The first step was the measurement of depth to water and sounding of well depth. Depth to water was measured using an electric tape and measurement was verified with a second measurement. The depth of the well was then sounded using the electric tape in order to ensure that the screened interval was free and clear of silt, dirt, or debris. An Instrumentation Northwest Inc. PS9105 0-15 PSIG pressure transducer was then lowered to between 10 and 15 feet below the water surface when height of water column was sufficient. Otherwise, the pressure transducer was placed at about 1 ft above the bottom of the screen interval or higher in attempt to get at least a 7 ft column of water above the transducer. If there was less than 7 ft of water in the well, a liquid slug was used to displace the water level instead of using a solid slug. The length of the pressure transducer cable was calculated by adding the depth to water to the height of the water column above the pressure transducer and recorded. This was done at the beginning and end of each well test to document the overall change in position of the pressure transducer in the well. The pressure transducer was monitored using a Campbell Scientific CR10X data logger connected to a laptop PC. All data were observed on the PC in real time and downloaded from the CR10X to the laptop following each test.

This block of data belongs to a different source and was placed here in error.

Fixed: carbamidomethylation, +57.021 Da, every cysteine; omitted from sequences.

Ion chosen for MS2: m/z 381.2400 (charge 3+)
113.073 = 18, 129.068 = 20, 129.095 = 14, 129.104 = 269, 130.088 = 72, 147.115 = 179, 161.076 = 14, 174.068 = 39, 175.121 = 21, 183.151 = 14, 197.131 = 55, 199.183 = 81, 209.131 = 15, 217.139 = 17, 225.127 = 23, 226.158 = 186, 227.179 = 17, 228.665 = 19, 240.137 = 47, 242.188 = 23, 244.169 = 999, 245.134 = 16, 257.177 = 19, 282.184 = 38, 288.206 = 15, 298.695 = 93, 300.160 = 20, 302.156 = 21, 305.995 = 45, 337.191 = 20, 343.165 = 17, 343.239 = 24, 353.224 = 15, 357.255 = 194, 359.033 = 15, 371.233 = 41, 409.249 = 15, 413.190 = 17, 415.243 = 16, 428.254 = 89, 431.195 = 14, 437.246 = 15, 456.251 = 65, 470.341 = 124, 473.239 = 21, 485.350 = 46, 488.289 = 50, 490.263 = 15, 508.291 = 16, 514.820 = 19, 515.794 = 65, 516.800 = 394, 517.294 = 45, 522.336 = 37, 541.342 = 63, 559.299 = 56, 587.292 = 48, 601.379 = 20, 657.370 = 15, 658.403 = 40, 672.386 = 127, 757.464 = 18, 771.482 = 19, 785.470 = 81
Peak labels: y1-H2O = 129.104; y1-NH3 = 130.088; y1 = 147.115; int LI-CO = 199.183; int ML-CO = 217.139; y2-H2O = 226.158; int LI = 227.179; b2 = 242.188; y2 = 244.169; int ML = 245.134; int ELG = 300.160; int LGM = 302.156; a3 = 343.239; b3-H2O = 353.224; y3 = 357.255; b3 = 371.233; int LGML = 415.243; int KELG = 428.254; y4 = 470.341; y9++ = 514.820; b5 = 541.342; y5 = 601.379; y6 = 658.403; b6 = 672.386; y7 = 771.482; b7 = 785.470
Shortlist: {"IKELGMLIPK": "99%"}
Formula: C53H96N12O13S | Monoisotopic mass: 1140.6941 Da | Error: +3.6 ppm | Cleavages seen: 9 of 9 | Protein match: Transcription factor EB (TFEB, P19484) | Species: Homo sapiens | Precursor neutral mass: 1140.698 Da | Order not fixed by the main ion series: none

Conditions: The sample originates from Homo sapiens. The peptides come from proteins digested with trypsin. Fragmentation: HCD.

Two different procedures were used to cause rapid displacement of water level in the well tests. The primary and preferred displacement procedure used a solid slug that was rapidly lowered into water column and after water level equilibrated, raised out of the water column. The secondary displacement procedure used a known volume of liquid (liquid slug) that was rapidly poured into the well. This secondary procedure was used when the height of the water column was insufficient for use of the solid slug, or when the solid slug did not fit down the inside of the well casing. The liquid slug procedure was also used as a follow up to the solid slug procedures so that the two procedures could be compared. The solid slug procedure utilized a 62 inch long by 1 inch diameter (O.D.) sealed galvanized steel pipe that was suspended using a steel engineers tape. The solid slug was rapidly submerged into the water to produce a falling head test (Halford and Kuniansky, 2002). After the water-level stabilized, the solid slug was rapidly removed from the water to produce a rising head test. The rising and falling head tests were repeated one more time to ensure a good data set and repeatability of results. The solid slug was then removed and a liquid slug was introduced. Liquid slug tests were performed as follows: For wells in which the solid slug could not be used, three separate liquid slug tests were performed for each well. The liquid slug was rapidly poured into the well casing. The time it took for the pours and the drainage down the inside of the wells to occur was recorded for each test. Liquid slug volumes of 1, 2, and 4 Liters were used as the displacement volumes. When the liquid slug procedure was used as a follow-up to the solid slug procedure, only one test using a 1 Liter slug volume was done.